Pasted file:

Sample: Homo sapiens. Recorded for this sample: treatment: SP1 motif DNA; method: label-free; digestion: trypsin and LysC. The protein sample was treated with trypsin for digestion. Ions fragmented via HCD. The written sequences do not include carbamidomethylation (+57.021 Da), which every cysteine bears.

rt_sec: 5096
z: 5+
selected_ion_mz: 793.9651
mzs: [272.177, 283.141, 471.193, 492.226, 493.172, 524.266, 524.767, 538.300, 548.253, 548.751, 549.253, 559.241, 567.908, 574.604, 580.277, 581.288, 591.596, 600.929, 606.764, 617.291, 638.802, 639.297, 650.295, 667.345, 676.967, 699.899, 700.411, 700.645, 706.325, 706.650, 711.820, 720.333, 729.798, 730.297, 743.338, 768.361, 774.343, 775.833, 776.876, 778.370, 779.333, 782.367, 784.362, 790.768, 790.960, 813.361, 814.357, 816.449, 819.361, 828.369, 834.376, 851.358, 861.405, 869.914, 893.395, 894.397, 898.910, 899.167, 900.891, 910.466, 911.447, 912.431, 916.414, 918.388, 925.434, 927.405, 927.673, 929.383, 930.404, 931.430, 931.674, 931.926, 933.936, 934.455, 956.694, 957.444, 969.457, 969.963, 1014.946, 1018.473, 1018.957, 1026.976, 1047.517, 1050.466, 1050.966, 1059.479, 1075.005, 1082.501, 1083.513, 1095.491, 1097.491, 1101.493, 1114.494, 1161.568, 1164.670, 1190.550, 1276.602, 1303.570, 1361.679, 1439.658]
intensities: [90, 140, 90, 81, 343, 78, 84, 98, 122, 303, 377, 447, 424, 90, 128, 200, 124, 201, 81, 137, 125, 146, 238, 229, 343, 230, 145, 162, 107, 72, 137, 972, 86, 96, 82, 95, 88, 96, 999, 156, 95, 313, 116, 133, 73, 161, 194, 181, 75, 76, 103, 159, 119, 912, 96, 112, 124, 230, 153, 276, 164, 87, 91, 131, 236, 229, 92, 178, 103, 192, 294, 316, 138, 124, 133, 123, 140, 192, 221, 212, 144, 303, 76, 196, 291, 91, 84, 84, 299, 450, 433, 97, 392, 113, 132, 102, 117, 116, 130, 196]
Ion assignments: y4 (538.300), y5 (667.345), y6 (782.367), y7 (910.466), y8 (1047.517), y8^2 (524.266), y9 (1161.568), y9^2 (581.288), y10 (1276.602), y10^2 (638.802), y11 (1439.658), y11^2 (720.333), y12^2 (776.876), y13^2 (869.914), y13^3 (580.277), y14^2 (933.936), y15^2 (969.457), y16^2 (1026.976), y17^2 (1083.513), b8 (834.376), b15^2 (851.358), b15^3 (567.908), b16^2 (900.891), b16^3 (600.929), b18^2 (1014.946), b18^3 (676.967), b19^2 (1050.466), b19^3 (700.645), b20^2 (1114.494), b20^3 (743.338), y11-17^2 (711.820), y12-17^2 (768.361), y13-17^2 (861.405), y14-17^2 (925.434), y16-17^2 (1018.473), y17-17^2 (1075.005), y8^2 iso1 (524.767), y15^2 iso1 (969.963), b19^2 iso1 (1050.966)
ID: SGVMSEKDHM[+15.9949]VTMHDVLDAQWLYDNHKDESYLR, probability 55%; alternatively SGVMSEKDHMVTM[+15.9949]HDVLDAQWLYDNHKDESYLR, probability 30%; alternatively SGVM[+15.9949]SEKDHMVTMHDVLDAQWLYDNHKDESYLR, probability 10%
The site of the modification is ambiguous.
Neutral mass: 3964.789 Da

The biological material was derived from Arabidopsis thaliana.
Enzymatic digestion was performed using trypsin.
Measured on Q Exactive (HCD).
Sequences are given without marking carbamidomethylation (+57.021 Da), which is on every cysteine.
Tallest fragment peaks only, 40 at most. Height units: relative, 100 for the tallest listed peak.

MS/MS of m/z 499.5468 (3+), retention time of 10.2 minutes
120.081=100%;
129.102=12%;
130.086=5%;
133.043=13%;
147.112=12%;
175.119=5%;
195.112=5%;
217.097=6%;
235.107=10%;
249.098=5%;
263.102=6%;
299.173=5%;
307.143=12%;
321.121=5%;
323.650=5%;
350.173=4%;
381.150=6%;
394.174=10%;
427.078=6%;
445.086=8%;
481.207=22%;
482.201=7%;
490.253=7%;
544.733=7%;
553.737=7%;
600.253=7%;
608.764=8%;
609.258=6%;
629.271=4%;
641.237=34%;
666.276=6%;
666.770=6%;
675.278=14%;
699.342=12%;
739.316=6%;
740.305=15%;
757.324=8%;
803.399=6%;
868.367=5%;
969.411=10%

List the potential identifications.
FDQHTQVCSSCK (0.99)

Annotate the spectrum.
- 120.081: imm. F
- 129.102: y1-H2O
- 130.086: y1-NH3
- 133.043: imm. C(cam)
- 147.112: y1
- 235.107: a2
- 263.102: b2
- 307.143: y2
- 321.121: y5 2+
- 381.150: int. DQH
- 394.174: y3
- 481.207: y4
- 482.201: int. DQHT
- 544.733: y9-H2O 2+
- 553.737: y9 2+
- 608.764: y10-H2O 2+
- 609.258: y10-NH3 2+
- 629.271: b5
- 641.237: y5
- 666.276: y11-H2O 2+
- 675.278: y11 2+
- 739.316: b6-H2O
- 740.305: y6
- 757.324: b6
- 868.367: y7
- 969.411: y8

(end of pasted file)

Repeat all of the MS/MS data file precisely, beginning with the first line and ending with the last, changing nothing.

Sample: Homo sapiens. Recorded for this sample: treatment: SP1 motif DNA; method: label-free; digestion: trypsin and LysC. The protein sample was treated with trypsin for digestion. Ions fragmented via HCD. The written sequences do not include carbamidomethylation (+57.021 Da), which every cysteine bears.

rt_sec: 5096
z: 5+
selected_ion_mz: 793.9651
mzs: [272.177, 283.141, 471.193, 492.226, 493.172, 524.266, 524.767, 538.300, 548.253, 548.751, 549.253, 559.241, 567.908, 574.604, 580.277, 581.288, 591.596, 600.929, 606.764, 617.291, 638.802, 639.297, 650.295, 667.345, 676.967, 699.899, 700.411, 700.645, 706.325, 706.650, 711.820, 720.333, 729.798, 730.297, 743.338, 768.361, 774.343, 775.833, 776.876, 778.370, 779.333, 782.367, 784.362, 790.768, 790.960, 813.361, 814.357, 816.449, 819.361, 828.369, 834.376, 851.358, 861.405, 869.914, 893.395, 894.397, 898.910, 899.167, 900.891, 910.466, 911.447, 912.431, 916.414, 918.388, 925.434, 927.405, 927.673, 929.383, 930.404, 931.430, 931.674, 931.926, 933.936, 934.455, 956.694, 957.444, 969.457, 969.963, 1014.946, 1018.473, 1018.957, 1026.976, 1047.517, 1050.466, 1050.966, 1059.479, 1075.005, 1082.501, 1083.513, 1095.491, 1097.491, 1101.493, 1114.494, 1161.568, 1164.670, 1190.550, 1276.602, 1303.570, 1361.679, 1439.658]
intensities: [90, 140, 90, 81, 343, 78, 84, 98, 122, 303, 377, 447, 424, 90, 128, 200, 124, 201, 81, 137, 125, 146, 238, 229, 343, 230, 145, 162, 107, 72, 137, 972, 86, 96, 82, 95, 88, 96, 999, 156, 95, 313, 116, 133, 73, 161, 194, 181, 75, 76, 103, 159, 119, 912, 96, 112, 124, 230, 153, 276, 164, 87, 91, 131, 236, 229, 92, 178, 103, 192, 294, 316, 138, 124, 133, 123, 140, 192, 221, 212, 144, 303, 76, 196, 291, 91, 84, 84, 299, 450, 433, 97, 392, 113, 132, 102, 117, 116, 130, 196]
Ion assignments: y4 (538.300), y5 (667.345), y6 (782.367), y7 (910.466), y8 (1047.517), y8^2 (524.266), y9 (1161.568), y9^2 (581.288), y10 (1276.602), y10^2 (638.802), y11 (1439.658), y11^2 (720.333), y12^2 (776.876), y13^2 (869.914), y13^3 (580.277), y14^2 (933.936), y15^2 (969.457), y16^2 (1026.976), y17^2 (1083.513), b8 (834.376), b15^2 (851.358), b15^3 (567.908), b16^2 (900.891), b16^3 (600.929), b18^2 (1014.946), b18^3 (676.967), b19^2 (1050.466), b19^3 (700.645), b20^2 (1114.494), b20^3 (743.338), y11-17^2 (711.820), y12-17^2 (768.361), y13-17^2 (861.405), y14-17^2 (925.434), y16-17^2 (1018.473), y17-17^2 (1075.005), y8^2 iso1 (524.767), y15^2 iso1 (969.963), b19^2 iso1 (1050.966)
ID: SGVMSEKDHM[+15.9949]VTMHDVLDAQWLYDNHKDESYLR, probability 55%; alternatively SGVMSEKDHMVTM[+15.9949]HDVLDAQWLYDNHKDESYLR, probability 30%; alternatively SGVM[+15.9949]SEKDHMVTMHDVLDAQWLYDNHKDESYLR, probability 10%
The site of the modification is ambiguous.
Neutral mass: 3964.789 Da

The biological material was derived from Arabidopsis thaliana.
Enzymatic digestion was performed using trypsin.
Measured on Q Exactive (HCD).
Sequences are given without marking carbamidomethylation (+57.021 Da), which is on every cysteine.
Tallest fragment peaks only, 40 at most. Height units: relative, 100 for the tallest listed peak.

MS/MS of m/z 499.5468 (3+), retention time of 10.2 minutes
120.081=100%;
129.102=12%;
130.086=5%;
133.043=13%;
147.112=12%;
175.119=5%;
195.112=5%;
217.097=6%;
235.107=10%;
249.098=5%;
263.102=6%;
299.173=5%;
307.143=12%;
321.121=5%;
323.650=5%;
350.173=4%;
381.150=6%;
394.174=10%;
427.078=6%;
445.086=8%;
481.207=22%;
482.201=7%;
490.253=7%;
544.733=7%;
553.737=7%;
600.253=7%;
608.764=8%;
609.258=6%;
629.271=4%;
641.237=34%;
666.276=6%;
666.770=6%;
675.278=14%;
699.342=12%;
739.316=6%;
740.305=15%;
757.324=8%;
803.399=6%;
868.367=5%;
969.411=10%

List the potential identifications.
FDQHTQVCSSCK (0.99)

Annotate the spectrum.
- 120.081: imm. F
- 129.102: y1-H2O
- 130.086: y1-NH3
- 133.043: imm. C(cam)
- 147.112: y1
- 235.107: a2
- 263.102: b2
- 307.143: y2
- 321.121: y5 2+
- 381.150: int. DQH
- 394.174: y3
- 481.207: y4
- 482.201: int. DQHT
- 544.733: y9-H2O 2+
- 553.737: y9 2+
- 608.764: y10-H2O 2+
- 609.258: y10-NH3 2+
- 629.271: b5
- 641.237: y5
- 666.276: y11-H2O 2+
- 675.278: y11 2+
- 739.316: b6-H2O
- 740.305: y6
- 757.324: b6
- 868.367: y7
- 969.411: y8